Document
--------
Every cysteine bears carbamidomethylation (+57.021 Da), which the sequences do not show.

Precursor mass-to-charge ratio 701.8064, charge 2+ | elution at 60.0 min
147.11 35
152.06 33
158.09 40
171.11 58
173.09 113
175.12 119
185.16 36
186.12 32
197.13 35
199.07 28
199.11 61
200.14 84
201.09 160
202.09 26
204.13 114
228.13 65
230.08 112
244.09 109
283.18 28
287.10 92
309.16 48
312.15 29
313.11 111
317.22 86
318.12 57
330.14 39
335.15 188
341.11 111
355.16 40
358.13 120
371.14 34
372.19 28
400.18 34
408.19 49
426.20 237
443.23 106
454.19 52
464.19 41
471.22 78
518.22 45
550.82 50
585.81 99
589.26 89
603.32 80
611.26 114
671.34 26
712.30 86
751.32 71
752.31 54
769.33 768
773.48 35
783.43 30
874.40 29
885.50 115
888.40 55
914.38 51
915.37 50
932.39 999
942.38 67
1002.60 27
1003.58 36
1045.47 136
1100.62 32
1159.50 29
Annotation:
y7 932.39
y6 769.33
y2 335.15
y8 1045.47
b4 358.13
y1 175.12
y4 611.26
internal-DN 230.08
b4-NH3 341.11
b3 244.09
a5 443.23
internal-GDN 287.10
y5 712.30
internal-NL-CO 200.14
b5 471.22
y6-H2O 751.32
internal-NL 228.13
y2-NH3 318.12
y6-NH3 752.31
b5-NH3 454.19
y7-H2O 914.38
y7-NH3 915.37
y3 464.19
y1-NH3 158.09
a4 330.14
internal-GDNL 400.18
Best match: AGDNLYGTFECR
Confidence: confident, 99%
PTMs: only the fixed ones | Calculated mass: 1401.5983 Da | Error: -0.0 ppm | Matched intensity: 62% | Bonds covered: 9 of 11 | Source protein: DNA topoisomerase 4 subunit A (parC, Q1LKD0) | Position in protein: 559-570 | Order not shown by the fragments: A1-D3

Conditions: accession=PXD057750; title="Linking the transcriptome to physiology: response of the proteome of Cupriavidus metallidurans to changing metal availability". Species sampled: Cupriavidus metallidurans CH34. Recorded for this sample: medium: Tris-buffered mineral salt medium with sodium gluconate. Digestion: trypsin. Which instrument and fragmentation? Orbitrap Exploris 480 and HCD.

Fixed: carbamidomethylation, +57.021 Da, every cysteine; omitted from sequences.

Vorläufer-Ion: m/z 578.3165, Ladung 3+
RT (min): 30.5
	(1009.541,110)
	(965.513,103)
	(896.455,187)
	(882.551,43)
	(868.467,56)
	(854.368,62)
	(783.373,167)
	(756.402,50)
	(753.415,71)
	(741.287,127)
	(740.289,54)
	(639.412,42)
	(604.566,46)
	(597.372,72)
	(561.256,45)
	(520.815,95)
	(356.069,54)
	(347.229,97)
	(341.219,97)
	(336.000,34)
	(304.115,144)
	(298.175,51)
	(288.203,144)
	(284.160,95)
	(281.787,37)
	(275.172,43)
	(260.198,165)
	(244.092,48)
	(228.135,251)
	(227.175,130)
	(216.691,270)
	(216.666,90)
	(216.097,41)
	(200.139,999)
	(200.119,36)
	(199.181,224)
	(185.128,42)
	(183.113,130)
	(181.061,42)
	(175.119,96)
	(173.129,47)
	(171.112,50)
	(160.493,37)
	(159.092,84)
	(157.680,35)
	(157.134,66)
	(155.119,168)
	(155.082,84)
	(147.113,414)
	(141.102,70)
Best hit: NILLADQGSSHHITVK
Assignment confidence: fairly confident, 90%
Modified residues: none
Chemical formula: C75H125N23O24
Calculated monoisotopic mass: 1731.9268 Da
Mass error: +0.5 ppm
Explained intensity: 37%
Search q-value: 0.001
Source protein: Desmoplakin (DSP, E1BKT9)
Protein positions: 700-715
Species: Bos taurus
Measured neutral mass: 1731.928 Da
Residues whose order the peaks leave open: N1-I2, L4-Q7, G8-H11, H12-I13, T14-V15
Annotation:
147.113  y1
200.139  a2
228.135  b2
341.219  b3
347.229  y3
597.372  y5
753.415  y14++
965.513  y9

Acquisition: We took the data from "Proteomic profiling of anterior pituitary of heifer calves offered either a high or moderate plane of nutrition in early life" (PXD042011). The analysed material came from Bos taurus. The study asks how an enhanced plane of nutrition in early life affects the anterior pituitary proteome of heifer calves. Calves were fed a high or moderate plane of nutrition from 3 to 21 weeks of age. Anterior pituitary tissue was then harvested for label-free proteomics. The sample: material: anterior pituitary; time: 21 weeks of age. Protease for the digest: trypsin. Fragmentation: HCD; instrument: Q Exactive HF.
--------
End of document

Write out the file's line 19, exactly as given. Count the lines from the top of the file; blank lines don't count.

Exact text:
230.08 112